First off, this was one of the freshest, most entertaining Emmys in years. After last year's hosting debacle, Neil Patrick Harris was a breath of fresh air, was funny, charming, and really did an excellent job (now if they would just give him one already, we could be happy!). I also enjoyed them splitting it into sections, so I could do homework during the ones I actually cared about. So here are my reactions, done by category in honor of the show itself.
I like the Daily Show, I really do, but all I have to say is...enough is enough. SNL had a great year, and their election coverage might have been a huge factor in Sarah Palin's defeat. I think this category needs to see some change soon or people really won't take it seriously. Although I did enjoy the Music and Lyrics winner's speech from the Academy Awards. They were funny, self-depricating, and most importantly, entertaining.
This whole section was just blah for me. The Amazing Race is a great show, but as with the Daily Show, enough is enough. They added this category as a new and exciting thing, but since then, they have proven that no one cares anymore, because every year we know that Race is going to finish first. For all the great upsets and first time winners, there were still hangovers from past times. I think it is time to move on. I did, however, enjoy Jeff Probst's speech, he really is a classy guy.
There were some nice wins from Jessica Lange, Ken Howard, Brendan Gleeson, and Shohreh Aghdashloo, and their speeches were heartfelt and genuine (always nice to see hard-working and genuine actors get recognition). My only surprise was the abudance of love for Little Dorrit. In the Writing and Directing categories, areas where I thought Grey Gardens racked up, instead went to Little Dorrit. I also wished Generation Kill (which was the better of the two) had gotten some more love.
For every predictable moment (30 Rock, Alec Baldwin), there were a plethora of wanted and unwanted surprises. The first one came on the first award of the night. Honestly, Kristin Chenoweth had a great shot according to most pundits, and a most likely split vote with the SNL ladies, probably is what propelled her. But for those expecting an Amy Poehler win, this was a nice surprise, combined with an emotional and funny speech. It was also a nice way to honor a great show that is no longer with us. Then came the real unwanted shocker. Now in my commentary, I made a point that Jon Cryer actually had submitted well. Who knew that the Emmy voters would be dumb enough to fall for it? I like Cryer as a person, and maybe now that he has earned his reward they will leave it be, but it just frustrates me that one of the best characters on TV (NPH) still gets the shaft, even though they like him enough to let him host the damn show! The final surprise, which wasn't really that surprising was Toni Collette. While I don't like USOT, I do like Collette, and I'm happy that she won, although it would have been nice to have seen a Chenoweth-esque award given to the charming Christina Applegate.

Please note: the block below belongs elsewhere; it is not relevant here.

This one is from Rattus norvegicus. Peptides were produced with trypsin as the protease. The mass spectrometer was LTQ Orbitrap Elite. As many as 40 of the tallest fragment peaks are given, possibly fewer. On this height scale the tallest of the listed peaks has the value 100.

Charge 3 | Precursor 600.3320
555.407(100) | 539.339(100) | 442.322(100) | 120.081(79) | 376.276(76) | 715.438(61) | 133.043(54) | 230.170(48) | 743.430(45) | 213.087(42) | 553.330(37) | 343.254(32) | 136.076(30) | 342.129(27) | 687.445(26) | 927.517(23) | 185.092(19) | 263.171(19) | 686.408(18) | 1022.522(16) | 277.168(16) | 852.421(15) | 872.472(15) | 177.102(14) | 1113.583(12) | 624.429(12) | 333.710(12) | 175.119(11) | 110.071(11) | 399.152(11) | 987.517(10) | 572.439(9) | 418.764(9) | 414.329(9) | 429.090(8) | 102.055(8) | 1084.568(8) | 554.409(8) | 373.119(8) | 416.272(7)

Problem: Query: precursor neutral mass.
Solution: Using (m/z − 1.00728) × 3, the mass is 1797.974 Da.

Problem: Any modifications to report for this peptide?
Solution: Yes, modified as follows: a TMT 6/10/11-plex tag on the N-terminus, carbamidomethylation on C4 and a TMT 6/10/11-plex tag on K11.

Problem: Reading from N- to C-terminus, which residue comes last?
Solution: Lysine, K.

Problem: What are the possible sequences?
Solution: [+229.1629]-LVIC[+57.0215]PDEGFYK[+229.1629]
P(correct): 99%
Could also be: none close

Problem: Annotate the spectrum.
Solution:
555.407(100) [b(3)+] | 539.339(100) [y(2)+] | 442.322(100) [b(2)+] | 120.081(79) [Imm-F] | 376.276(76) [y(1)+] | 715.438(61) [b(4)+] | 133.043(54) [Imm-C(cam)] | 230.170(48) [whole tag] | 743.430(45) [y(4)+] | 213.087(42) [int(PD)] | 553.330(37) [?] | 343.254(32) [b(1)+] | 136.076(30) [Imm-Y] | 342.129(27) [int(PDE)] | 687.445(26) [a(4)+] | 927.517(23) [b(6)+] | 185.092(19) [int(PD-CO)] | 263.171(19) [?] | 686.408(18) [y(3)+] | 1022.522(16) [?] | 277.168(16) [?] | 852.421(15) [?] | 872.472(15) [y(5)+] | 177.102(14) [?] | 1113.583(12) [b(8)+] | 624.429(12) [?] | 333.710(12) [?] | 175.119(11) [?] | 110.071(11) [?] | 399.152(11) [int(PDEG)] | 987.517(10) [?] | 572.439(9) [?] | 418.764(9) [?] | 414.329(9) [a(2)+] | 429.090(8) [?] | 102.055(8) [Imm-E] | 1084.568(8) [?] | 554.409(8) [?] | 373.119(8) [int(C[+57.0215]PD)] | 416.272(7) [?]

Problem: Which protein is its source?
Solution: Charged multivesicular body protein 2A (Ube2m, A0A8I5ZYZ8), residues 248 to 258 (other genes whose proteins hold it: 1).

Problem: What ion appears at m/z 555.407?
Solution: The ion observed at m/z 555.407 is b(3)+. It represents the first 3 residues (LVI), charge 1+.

As with Comedy, there were some givens (Glenn Close, Bryan Cranston, and Mad Men). But they kept us on our toes with some nice surprises as well. I thought Michael Emerson was going to win all along, and I switched my vote because I thought I was being funny, I guess. A great win for a great actor. Now I'm still sad that Chandra Wilson has yet to win an Emmy, but Cherry Jones seemed genuinely happy and surprised and gave a heartwarming speech; I am really happy for her. It was also nice to see ER get at least one major award (Directing), a nice way to honor the loss of an incredible series.
So overall, I did a horrible job at predicting, as did most pundits. However, despite the many upsets, the staples in the top categories really ruled the night, and for every nice surprise there was a completely expected and boring moment. The Emmys and the Oscars are trying to reinvent themselves to include a wider array of movies and television (6, 7, and 10 nominees are an example). But if the Emmys really want to be inventive, they will start to be more Golden Globe-esque and stop lingering in the past, and look to the future, honor new and inventive shows before they become stale and routine, and then the Emmys have completely missed the mark. Start looking around for shows like True Blood, and stop ignoring shows altogether like Gilmore Girls, Battlestar Gallactica, and The Wire. Look to ratings and popularity and not just critics, and change the game. If they can do that, they can regain the relevance they are so desperately looking for.